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Theories on lost knowledge or cultures. Again, for those of you now familiar with the plot of Masters and Beginners, you’ll know that I’m fascinated not only with the mythology and legends of different civilizations, but you may have noticed that I’ve dug pretty deep to find some unique twists for my story. My ideas about the origin of faeries and the Nephilim are actually not completely my own; they’re developed from some very old (think the Middle Ages) and rather obscure Celtic and Hebrew lore. But I took the jist of a lot of research and bent it and molded it until it was shaped like The Order’s world.

Autism. It’s impossible for me not to see life through the lens of autism. And since I’ve read about 62% of the YA/fantasy novels ever printed, I can tell you with some authority that there really aren’t that many healthy, realistic depictions of autism out there. So I decided to write my own. In Volume 1, I’ve introduced not one but two characters on the spectrum (one it’s stated early on, the other will probably be a surprise to most of you). In Volume 2 and beyond, there will be a much greater focus on them.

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My furry angel. You’ve all seen this picture by now, as Toby is my muse for the artwork on the series. (Feel free to ooh and aaw over his cuteness.) Having a real life model for cat behavior was very helpful for putting together the characters of Jules and Sammy.

Pretty pictures. It sounds almost trite, but if you think about it, it’s really important to surround yourself with beauty when you’re hoping to be creative — especially when you’re writing about really serious things like discrimination and losing loved ones and staring down your own imminent demise. (And here you thought I was just writing about fun and glittery faeries and talking cats!) It helps to remind you that — as Samwise Gamgee would say — there is good in the world, and it is worth fighting for.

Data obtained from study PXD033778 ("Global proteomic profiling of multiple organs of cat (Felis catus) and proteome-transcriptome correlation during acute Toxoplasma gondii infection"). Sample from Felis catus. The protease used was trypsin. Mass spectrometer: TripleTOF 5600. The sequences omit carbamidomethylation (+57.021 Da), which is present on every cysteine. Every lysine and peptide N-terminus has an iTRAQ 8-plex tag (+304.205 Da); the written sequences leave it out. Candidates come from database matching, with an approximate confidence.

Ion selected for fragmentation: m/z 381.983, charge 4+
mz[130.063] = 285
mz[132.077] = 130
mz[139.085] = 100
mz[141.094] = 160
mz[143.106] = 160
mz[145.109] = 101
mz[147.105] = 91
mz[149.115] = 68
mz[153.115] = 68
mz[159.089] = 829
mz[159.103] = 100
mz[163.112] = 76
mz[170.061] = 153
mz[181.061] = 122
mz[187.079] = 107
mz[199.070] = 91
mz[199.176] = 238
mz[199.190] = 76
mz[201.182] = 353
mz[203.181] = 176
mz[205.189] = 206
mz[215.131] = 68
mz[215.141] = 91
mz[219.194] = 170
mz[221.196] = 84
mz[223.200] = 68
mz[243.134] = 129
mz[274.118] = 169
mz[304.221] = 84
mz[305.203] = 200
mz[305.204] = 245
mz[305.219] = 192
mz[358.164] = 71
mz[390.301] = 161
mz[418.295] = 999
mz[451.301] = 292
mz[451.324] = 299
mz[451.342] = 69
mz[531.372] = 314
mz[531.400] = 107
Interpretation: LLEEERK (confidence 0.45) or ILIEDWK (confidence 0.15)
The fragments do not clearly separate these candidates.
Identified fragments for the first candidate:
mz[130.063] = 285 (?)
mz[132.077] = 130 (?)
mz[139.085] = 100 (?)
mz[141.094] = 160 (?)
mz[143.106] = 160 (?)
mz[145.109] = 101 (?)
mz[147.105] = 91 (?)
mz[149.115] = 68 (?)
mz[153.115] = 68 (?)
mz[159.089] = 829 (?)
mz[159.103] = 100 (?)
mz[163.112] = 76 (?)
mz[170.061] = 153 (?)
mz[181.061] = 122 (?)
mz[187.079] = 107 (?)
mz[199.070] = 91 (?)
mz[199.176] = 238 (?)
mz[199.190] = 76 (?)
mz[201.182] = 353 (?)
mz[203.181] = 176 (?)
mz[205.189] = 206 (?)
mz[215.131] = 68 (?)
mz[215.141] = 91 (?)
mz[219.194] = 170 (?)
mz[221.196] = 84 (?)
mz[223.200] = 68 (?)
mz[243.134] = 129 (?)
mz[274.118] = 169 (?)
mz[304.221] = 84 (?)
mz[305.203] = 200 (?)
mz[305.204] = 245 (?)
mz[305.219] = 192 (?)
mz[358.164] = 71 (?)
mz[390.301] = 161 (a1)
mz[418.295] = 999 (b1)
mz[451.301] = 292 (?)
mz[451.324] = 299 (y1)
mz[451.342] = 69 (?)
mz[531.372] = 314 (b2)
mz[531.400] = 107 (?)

So, there we are! I hope this appeals to your sensibilities of what you wanted to know about what influences my fictional work! Don’t forget to put a specific question for me in the comments for next week’s post, Author Q & A!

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Autism, blogging, books, cats, children's fiction, Fantasy fiction, reading, Young Adult fiction

Warriors Update: The Prequel, The New Series, and Upcoming Extras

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Wow, it’s been, what, approximately 364 years since I did a Warriors update? (Please, no one double check the archives for an actual date. I just know it was a while back.) Anyway, I was doing really well at posting pretty regular updates with my progress on this epic. Then I hit the snag of: I joined NaNoWriMo, I was trying to get Volume 1 published, and I wanted to read other things (not just juvenile fiction) for a little bit.

And (moment of personal weakness being admitted here) I got really, really nervous about how I’d feel about the prequel series, Dawn of the Clans. So, I’ve been avoiding it. Yes, I know, bookdragon sin committed. But the further we go into the advancing of the new series (more on that in a minute), the more I’m realizing that the authors are definitely hinting at: we are about to come full circle. The whole series will probably soon draw to a close.

(Of course, everybody also thought that after The Last Hope — book 6 of Omen of the Stars, which we all figured was going to be the conclusion. Then last year the publisher started releasing A Vision of Shadows.)

So, anyway, what I’m indicating is this — I am an intense bookdragon when it comes to Warriors, and the idea of it all actually, officially coming to an end… Sorry, that distorted sound you hear in the background is aching, broken, Vulcan tears.

Yes, I am totally aware I could just start re-reading from the very beginning — and catch up on all those novellas, super-editions, field guides, and manga I am behind on. (Never let it be said that this publisher leaves their fans wanting more.)

But my point at the moment is: An unfortunate part of being an autistic bookdragon is struggling more than the average bookworm when a favorite series finishes. (And don’t we all know that this earth-shattering event is difficult enough to deal with?!) So, I’m honestly hoping (probably a bit too strongly) that the authors develop a spinoff somewhere in the near future (like, by 2018).